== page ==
Robert Halfon: Patriotism is important to people – whatever the liberal elite thinks – and there’s nothing wrong with that

24 Mar

Robert Halfon is MP for Harlow, a former Conservative Party Deputy Chairman, Chair of the Education Select Committee and President of Conservative Workers and Trade Unionists.

Pride and Prejudice

I have tended not to engage in the cultural wars raging at the moment. This is, in part, because I have been focused on education and Covid and, second, because I remember the words of a close friend, “You don’t need to don your armour for every battle.”

However, the skirmish over our Union flag and the sneering about ministers’ flag displays from BBC presenters really got my goat.

I remember some years ago (pre-2010) when I was a parliamentary candidate, a BBC journalist came to visit Harlow. I happened to show him a leaflet I was sending to residents, containing some key campaign messages about cutting the cost of living and the like. The front of the postcard displayed my face superimposed on a Union flag. The reporter looked at my leaflet in absolute horror and questioned whether I was pandering to the far-right. Completely gobsmacked, I replied how on earth can a leaflet with our national flag be seen as any way promoting racism?

I never forgot this moment because, to me, it symbolised all too clearly that so many of the London professional classes were out of touch with the decent patriotism and pride of most citizens. The infamous 2014 “Rochester” Tweet by Shadow Cabinet member Emily Thornberry served as another example.

In many overseas countries, I have seen flags proudly displayed on government buildings and in ministers’ offices. No one raises so much as an eyebrow. Yet, when ministers choose to do so in this country, this is something to be mocked and laughed at.

The reason I care about this is because I think the knocking and disdain for our flag by the “liberal elite”, is a small example of the gulf between their views and those of millions of voters – and one of a number of reasons why so many voters turned against Labour.

Far from being the first refuge of the scoundrel, patriotism is an anchor that roots all of us in our communities and provides stability and cohesiveness from one generation to the next. Pride before prejudice.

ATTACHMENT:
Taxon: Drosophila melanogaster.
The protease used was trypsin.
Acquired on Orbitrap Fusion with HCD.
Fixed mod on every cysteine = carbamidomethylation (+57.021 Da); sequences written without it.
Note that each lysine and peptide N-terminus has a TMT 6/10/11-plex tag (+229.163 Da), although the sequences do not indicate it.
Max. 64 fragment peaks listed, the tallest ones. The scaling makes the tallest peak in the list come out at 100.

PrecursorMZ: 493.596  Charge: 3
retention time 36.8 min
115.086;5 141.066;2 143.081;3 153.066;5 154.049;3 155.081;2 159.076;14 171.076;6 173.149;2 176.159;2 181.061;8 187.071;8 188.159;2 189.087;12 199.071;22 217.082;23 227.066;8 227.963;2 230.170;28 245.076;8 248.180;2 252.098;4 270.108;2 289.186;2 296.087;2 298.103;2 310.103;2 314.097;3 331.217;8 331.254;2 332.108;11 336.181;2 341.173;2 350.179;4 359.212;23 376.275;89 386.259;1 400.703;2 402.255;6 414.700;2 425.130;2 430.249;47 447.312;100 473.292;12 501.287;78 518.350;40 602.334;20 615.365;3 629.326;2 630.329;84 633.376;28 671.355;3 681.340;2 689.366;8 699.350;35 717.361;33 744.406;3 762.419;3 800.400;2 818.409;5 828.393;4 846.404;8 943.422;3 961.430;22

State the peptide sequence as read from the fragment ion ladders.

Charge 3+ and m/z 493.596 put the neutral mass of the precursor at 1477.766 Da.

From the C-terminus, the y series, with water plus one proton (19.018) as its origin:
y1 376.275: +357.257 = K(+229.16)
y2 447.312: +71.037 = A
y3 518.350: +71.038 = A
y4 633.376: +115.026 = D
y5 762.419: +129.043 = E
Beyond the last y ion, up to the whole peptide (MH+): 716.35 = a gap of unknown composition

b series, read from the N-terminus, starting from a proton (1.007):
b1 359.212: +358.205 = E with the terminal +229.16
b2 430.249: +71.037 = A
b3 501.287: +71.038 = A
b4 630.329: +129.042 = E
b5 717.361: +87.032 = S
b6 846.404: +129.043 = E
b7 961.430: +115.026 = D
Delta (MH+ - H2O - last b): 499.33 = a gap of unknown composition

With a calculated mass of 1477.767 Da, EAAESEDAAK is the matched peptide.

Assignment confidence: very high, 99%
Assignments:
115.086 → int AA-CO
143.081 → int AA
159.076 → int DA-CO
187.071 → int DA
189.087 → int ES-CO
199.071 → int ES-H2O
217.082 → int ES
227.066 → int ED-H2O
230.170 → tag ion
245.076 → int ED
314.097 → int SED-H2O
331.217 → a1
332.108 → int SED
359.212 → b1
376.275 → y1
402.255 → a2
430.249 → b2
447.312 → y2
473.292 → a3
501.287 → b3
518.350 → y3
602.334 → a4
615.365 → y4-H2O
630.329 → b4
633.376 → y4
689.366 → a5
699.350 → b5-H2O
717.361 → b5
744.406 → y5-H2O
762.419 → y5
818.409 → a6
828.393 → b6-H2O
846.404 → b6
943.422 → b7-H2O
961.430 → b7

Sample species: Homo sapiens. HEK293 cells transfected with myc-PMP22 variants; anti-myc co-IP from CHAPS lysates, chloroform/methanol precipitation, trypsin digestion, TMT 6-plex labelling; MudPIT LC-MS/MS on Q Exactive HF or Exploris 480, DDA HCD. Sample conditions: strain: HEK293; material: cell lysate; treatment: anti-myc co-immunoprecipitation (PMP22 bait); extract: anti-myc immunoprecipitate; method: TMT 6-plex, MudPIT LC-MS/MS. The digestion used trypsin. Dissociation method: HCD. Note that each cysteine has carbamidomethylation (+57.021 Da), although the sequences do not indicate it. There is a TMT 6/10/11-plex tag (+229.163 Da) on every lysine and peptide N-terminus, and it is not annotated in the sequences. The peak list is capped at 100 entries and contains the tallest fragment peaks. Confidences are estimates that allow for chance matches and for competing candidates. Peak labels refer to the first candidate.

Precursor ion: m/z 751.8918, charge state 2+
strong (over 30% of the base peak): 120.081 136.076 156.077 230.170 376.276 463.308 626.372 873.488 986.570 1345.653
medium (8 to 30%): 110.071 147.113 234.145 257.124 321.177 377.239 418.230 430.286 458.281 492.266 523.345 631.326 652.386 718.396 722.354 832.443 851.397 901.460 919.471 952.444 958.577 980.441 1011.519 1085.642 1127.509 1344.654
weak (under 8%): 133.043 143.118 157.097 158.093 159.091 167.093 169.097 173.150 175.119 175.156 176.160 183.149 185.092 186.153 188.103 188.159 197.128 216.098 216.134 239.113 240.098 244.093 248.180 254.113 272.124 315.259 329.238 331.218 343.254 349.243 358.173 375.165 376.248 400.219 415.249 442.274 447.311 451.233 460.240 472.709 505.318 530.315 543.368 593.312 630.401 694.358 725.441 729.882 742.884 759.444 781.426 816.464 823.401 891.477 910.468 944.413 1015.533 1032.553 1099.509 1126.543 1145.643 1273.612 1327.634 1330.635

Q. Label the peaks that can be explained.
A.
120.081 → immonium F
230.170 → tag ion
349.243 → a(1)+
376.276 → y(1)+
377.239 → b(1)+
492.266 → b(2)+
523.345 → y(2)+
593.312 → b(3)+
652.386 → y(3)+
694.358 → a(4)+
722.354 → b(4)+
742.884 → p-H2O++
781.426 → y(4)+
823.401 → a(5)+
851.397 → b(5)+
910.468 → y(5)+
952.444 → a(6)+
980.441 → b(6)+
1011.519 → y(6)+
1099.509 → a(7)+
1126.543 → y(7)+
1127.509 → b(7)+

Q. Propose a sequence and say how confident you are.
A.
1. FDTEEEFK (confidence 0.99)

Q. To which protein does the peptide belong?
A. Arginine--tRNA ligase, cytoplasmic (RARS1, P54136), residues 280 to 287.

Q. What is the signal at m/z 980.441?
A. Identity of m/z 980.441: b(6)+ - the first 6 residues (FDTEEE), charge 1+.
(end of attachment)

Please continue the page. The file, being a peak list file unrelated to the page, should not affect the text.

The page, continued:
Schools Disgrace

Over the past week, horrific allegations have emerged about sexual abuse, assault, harassment and “a culture of rape” (predominantly conducted by male students and directed towards females) in certain leading private schools. At the time of writing, over 5,500 testimonies from current and former pupils have been documented on the “Everyone’s Invited” website.

Even worse, it appears that school staff have not always taken adequate action upon learning of allegations (until it reached the media). At first, it looked like this was confined to one or two schools. Now, it seems this problem is much more widespread. As I write, a state school in Lincolnshire has hit the press because of students sharing abhorrent rape “jokes” online.

There must be a national inquiry led by the Department for Education or Ofsted to establish exactly what has gone on, the scale of the abuse and how the failings of protection of female pupils, of care and safeguarding have gone unchecked.

It is my view that Ofsted should inspect all schools – public or private – rather than having different inspection regimes. These schools, some with a great history, should be ashamed that they have allowed these things such abuse and harassment to occur, letting down so many of their pupils, without repercussions for the perpetrators.

Competition

Over the years, I have tried to explain my own definition of Conservatism to (extremely patient) ConservativeHome readers. It usually involves the phrases “ladder of opportunity” or “The Workers’ Party”.

Given the upcoming local elections, I would like to propose a challenge to readers: how do you explain what Conservatism means on the doorstep?  In other words, if a resident asks you while canvassing, “what is it to be a Conservative”, what is your reply?

The only conditions are that your answer:

  • cannot mention Brexit;
  • must not be more than two sentences; and
  • must also pass the Ronseal Test (i.e. it does what it says on the tin).

Comment below. With JRR Tolkien Day on Thursday, it seems only appropriate that the winner will receive a Tolkien novel.